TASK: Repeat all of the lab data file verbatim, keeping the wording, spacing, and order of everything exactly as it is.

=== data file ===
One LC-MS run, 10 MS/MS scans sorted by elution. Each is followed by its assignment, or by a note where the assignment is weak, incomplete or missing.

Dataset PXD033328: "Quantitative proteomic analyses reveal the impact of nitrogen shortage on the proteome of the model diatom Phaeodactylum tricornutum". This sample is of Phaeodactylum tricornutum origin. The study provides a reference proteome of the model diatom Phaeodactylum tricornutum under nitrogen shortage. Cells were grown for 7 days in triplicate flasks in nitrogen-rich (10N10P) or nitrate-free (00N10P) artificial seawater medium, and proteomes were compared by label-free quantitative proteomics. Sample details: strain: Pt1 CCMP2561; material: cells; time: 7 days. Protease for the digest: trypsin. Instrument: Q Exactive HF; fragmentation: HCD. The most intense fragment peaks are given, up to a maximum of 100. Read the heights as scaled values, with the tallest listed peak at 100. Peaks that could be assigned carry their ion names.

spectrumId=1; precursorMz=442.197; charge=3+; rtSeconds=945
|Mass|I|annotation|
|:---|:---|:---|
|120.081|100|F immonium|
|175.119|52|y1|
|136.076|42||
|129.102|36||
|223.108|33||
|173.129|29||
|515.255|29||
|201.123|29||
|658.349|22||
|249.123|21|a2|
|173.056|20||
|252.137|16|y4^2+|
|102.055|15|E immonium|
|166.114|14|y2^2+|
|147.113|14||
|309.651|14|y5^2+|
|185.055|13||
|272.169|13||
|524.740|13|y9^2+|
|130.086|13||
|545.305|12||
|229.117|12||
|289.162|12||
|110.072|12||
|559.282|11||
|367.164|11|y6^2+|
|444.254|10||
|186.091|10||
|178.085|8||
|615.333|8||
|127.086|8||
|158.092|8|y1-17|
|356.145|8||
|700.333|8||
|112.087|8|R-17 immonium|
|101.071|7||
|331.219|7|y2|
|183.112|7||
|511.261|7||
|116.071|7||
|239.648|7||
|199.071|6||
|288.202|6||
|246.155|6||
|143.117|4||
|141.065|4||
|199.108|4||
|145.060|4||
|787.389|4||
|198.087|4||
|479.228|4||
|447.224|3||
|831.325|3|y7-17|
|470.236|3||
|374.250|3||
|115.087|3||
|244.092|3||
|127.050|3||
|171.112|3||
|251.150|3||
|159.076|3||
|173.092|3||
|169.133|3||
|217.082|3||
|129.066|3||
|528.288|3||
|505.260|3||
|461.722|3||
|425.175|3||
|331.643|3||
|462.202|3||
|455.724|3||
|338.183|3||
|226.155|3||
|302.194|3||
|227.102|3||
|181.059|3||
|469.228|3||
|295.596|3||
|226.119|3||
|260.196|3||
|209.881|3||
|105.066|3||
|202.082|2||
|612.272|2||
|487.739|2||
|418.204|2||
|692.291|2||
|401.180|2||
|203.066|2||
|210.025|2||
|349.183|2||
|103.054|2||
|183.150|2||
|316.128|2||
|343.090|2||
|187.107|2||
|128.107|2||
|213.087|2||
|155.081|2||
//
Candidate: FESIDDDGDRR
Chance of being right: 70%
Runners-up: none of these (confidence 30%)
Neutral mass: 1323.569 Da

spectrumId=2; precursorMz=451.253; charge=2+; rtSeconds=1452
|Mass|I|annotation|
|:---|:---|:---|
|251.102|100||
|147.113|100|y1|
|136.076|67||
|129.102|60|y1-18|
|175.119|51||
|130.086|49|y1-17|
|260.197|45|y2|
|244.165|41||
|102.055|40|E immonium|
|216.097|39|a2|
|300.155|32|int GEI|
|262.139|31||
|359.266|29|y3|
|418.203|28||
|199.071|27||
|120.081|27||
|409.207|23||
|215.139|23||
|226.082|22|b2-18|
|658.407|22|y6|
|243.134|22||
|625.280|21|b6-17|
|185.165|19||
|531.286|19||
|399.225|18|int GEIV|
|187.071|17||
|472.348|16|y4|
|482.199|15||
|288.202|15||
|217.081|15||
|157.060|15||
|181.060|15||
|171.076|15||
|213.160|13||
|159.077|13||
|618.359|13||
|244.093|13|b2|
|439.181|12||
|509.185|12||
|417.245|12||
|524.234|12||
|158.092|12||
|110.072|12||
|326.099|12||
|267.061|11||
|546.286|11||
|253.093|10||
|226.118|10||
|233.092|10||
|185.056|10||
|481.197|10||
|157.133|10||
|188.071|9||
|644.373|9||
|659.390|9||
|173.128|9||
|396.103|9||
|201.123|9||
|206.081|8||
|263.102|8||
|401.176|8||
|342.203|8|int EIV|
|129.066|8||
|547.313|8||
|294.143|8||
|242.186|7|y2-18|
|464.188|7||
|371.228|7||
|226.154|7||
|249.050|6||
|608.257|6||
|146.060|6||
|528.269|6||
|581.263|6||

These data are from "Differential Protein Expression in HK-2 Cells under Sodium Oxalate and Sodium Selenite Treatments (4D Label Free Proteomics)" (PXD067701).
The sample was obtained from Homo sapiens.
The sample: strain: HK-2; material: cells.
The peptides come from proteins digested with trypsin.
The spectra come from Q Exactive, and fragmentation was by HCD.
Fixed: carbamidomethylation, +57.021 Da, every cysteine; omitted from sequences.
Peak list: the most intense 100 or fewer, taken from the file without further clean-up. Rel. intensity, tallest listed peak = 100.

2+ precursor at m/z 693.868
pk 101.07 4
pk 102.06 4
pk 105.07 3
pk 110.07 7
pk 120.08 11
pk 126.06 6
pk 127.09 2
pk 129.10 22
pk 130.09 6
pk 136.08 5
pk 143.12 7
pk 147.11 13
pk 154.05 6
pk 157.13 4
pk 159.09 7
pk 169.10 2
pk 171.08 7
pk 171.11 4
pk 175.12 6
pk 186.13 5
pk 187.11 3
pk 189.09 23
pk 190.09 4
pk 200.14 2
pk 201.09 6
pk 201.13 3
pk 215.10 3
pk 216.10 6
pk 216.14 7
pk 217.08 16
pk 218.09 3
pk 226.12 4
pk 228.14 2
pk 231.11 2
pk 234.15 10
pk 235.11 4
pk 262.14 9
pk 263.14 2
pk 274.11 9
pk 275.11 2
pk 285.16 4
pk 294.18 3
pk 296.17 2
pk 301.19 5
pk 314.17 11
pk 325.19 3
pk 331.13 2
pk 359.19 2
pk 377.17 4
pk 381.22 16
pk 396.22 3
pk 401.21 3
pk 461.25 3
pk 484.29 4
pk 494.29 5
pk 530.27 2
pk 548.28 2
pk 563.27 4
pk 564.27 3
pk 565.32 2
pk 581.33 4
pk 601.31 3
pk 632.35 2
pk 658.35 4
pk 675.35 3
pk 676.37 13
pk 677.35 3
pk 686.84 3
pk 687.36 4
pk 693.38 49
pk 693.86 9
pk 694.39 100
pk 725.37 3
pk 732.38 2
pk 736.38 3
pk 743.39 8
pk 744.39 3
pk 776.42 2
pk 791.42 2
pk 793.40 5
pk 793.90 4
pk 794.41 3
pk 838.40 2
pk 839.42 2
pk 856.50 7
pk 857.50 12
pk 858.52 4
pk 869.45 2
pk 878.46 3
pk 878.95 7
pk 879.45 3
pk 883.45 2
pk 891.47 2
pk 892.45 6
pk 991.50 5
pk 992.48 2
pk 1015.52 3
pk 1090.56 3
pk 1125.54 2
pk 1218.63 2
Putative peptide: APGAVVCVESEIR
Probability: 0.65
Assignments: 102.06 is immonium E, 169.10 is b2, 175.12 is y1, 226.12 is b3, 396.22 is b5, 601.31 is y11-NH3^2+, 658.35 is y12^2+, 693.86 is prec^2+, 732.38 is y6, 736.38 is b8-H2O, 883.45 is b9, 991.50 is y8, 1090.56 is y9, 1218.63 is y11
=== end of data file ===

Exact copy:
One LC-MS run, 10 MS/MS scans sorted by elution. Each is followed by its assignment, or by a note where the assignment is weak, incomplete or missing.

Dataset PXD033328: "Quantitative proteomic analyses reveal the impact of nitrogen shortage on the proteome of the model diatom Phaeodactylum tricornutum". This sample is of Phaeodactylum tricornutum origin. The study provides a reference proteome of the model diatom Phaeodactylum tricornutum under nitrogen shortage. Cells were grown for 7 days in triplicate flasks in nitrogen-rich (10N10P) or nitrate-free (00N10P) artificial seawater medium, and proteomes were compared by label-free quantitative proteomics. Sample details: strain: Pt1 CCMP2561; material: cells; time: 7 days. Protease for the digest: trypsin. Instrument: Q Exactive HF; fragmentation: HCD. The most intense fragment peaks are given, up to a maximum of 100. Read the heights as scaled values, with the tallest listed peak at 100. Peaks that could be assigned carry their ion names.

spectrumId=1; precursorMz=442.197; charge=3+; rtSeconds=945
|Mass|I|annotation|
|:---|:---|:---|
|120.081|100|F immonium|
|175.119|52|y1|
|136.076|42||
|129.102|36||
|223.108|33||
|173.129|29||
|515.255|29||
|201.123|29||
|658.349|22||
|249.123|21|a2|
|173.056|20||
|252.137|16|y4^2+|
|102.055|15|E immonium|
|166.114|14|y2^2+|
|147.113|14||
|309.651|14|y5^2+|
|185.055|13||
|272.169|13||
|524.740|13|y9^2+|
|130.086|13||
|545.305|12||
|229.117|12||
|289.162|12||
|110.072|12||
|559.282|11||
|367.164|11|y6^2+|
|444.254|10||
|186.091|10||
|178.085|8||
|615.333|8||
|127.086|8||
|158.092|8|y1-17|
|356.145|8||
|700.333|8||
|112.087|8|R-17 immonium|
|101.071|7||
|331.219|7|y2|
|183.112|7||
|511.261|7||
|116.071|7||
|239.648|7||
|199.071|6||
|288.202|6||
|246.155|6||
|143.117|4||
|141.065|4||
|199.108|4||
|145.060|4||
|787.389|4||
|198.087|4||
|479.228|4||
|447.224|3||
|831.325|3|y7-17|
|470.236|3||
|374.250|3||
|115.087|3||
|244.092|3||
|127.050|3||
|171.112|3||
|251.150|3||
|159.076|3||
|173.092|3||
|169.133|3||
|217.082|3||
|129.066|3||
|528.288|3||
|505.260|3||
|461.722|3||
|425.175|3||
|331.643|3||
|462.202|3||
|455.724|3||
|338.183|3||
|226.155|3||
|302.194|3||
|227.102|3||
|181.059|3||
|469.228|3||
|295.596|3||
|226.119|3||
|260.196|3||
|209.881|3||
|105.066|3||
|202.082|2||
|612.272|2||
|487.739|2||
|418.204|2||
|692.291|2||
|401.180|2||
|203.066|2||
|210.025|2||
|349.183|2||
|103.054|2||
|183.150|2||
|316.128|2||
|343.090|2||
|187.107|2||
|128.107|2||
|213.087|2||
|155.081|2||
//
Candidate: FESIDDDGDRR
Chance of being right: 70%
Runners-up: none of these (confidence 30%)
Neutral mass: 1323.569 Da

spectrumId=2; precursorMz=451.253; charge=2+; rtSeconds=1452
|Mass|I|annotation|
|:---|:---|:---|
|251.102|100||
|147.113|100|y1|
|136.076|67||
|129.102|60|y1-18|
|175.119|51||
|130.086|49|y1-17|
|260.197|45|y2|
|244.165|41||
|102.055|40|E immonium|
|216.097|39|a2|
|300.155|32|int GEI|
|262.139|31||
|359.266|29|y3|
|418.203|28||
|199.071|27||
|120.081|27||
|409.207|23||
|215.139|23||
|226.082|22|b2-18|
|658.407|22|y6|
|243.134|22||
|625.280|21|b6-17|
|185.165|19||
|531.286|19||
|399.225|18|int GEIV|
|187.071|17||
|472.348|16|y4|
|482.199|15||
|288.202|15||
|217.081|15||
|157.060|15||
|181.060|15||
|171.076|15||
|213.160|13||
|159.077|13||
|618.359|13||
|244.093|13|b2|
|439.181|12||
|509.185|12||
|417.245|12||
|524.234|12||
|158.092|12||
|110.072|12||
|326.099|12||
|267.061|11||
|546.286|11||
|253.093|10||
|226.118|10||
|233.092|10||
|185.056|10||
|481.197|10||
|157.133|10||
|188.071|9||
|644.373|9||
|659.390|9||
|173.128|9||
|396.103|9||
|201.123|9||
|206.081|8||
|263.102|8||
|401.176|8||
|342.203|8|int EIV|
|129.066|8||
|547.313|8||
|294.143|8||
|242.186|7|y2-18|
|464.188|7||
|371.228|7||
|226.154|7||
|249.050|6||
|608.257|6||
|146.060|6||
|528.269|6||
|581.263|6||

These data are from "Differential Protein Expression in HK-2 Cells under Sodium Oxalate and Sodium Selenite Treatments (4D Label Free Proteomics)" (PXD067701).
The sample was obtained from Homo sapiens.
The sample: strain: HK-2; material: cells.
The peptides come from proteins digested with trypsin.
The spectra come from Q Exactive, and fragmentation was by HCD.
Fixed: carbamidomethylation, +57.021 Da, every cysteine; omitted from sequences.
Peak list: the most intense 100 or fewer, taken from the file without further clean-up. Rel. intensity, tallest listed peak = 100.

2+ precursor at m/z 693.868
pk 101.07 4
pk 102.06 4
pk 105.07 3
pk 110.07 7
pk 120.08 11
pk 126.06 6
pk 127.09 2
pk 129.10 22
pk 130.09 6
pk 136.08 5
pk 143.12 7
pk 147.11 13
pk 154.05 6
pk 157.13 4
pk 159.09 7
pk 169.10 2
pk 171.08 7
pk 171.11 4
pk 175.12 6
pk 186.13 5
pk 187.11 3
pk 189.09 23
pk 190.09 4
pk 200.14 2
pk 201.09 6
pk 201.13 3
pk 215.10 3
pk 216.10 6
pk 216.14 7
pk 217.08 16
pk 218.09 3
pk 226.12 4
pk 228.14 2
pk 231.11 2
pk 234.15 10
pk 235.11 4
pk 262.14 9
pk 263.14 2
pk 274.11 9
pk 275.11 2
pk 285.16 4
pk 294.18 3
pk 296.17 2
pk 301.19 5
pk 314.17 11
pk 325.19 3
pk 331.13 2
pk 359.19 2
pk 377.17 4
pk 381.22 16
pk 396.22 3
pk 401.21 3
pk 461.25 3
pk 484.29 4
pk 494.29 5
pk 530.27 2
pk 548.28 2
pk 563.27 4
pk 564.27 3
pk 565.32 2
pk 581.33 4
pk 601.31 3
pk 632.35 2
pk 658.35 4
pk 675.35 3
pk 676.37 13
pk 677.35 3
pk 686.84 3
pk 687.36 4
pk 693.38 49
pk 693.86 9
pk 694.39 100
pk 725.37 3
pk 732.38 2
pk 736.38 3
pk 743.39 8
pk 744.39 3
pk 776.42 2
pk 791.42 2
pk 793.40 5
pk 793.90 4
pk 794.41 3
pk 838.40 2
pk 839.42 2
pk 856.50 7
pk 857.50 12
pk 858.52 4
pk 869.45 2
pk 878.46 3
pk 878.95 7
pk 879.45 3
pk 883.45 2
pk 891.47 2
pk 892.45 6
pk 991.50 5
pk 992.48 2
pk 1015.52 3
pk 1090.56 3
pk 1125.54 2
pk 1218.63 2
Putative peptide: APGAVVCVESEIR
Probability: 0.65
Assignments: 102.06 is immonium E, 169.10 is b2, 175.12 is y1, 226.12 is b3, 396.22 is b5, 601.31 is y11-NH3^2+, 658.35 is y12^2+, 693.86 is prec^2+, 732.38 is y6, 736.38 is b8-H2O, 883.45 is b9, 991.50 is y8, 1090.56 is y9, 1218.63 is y11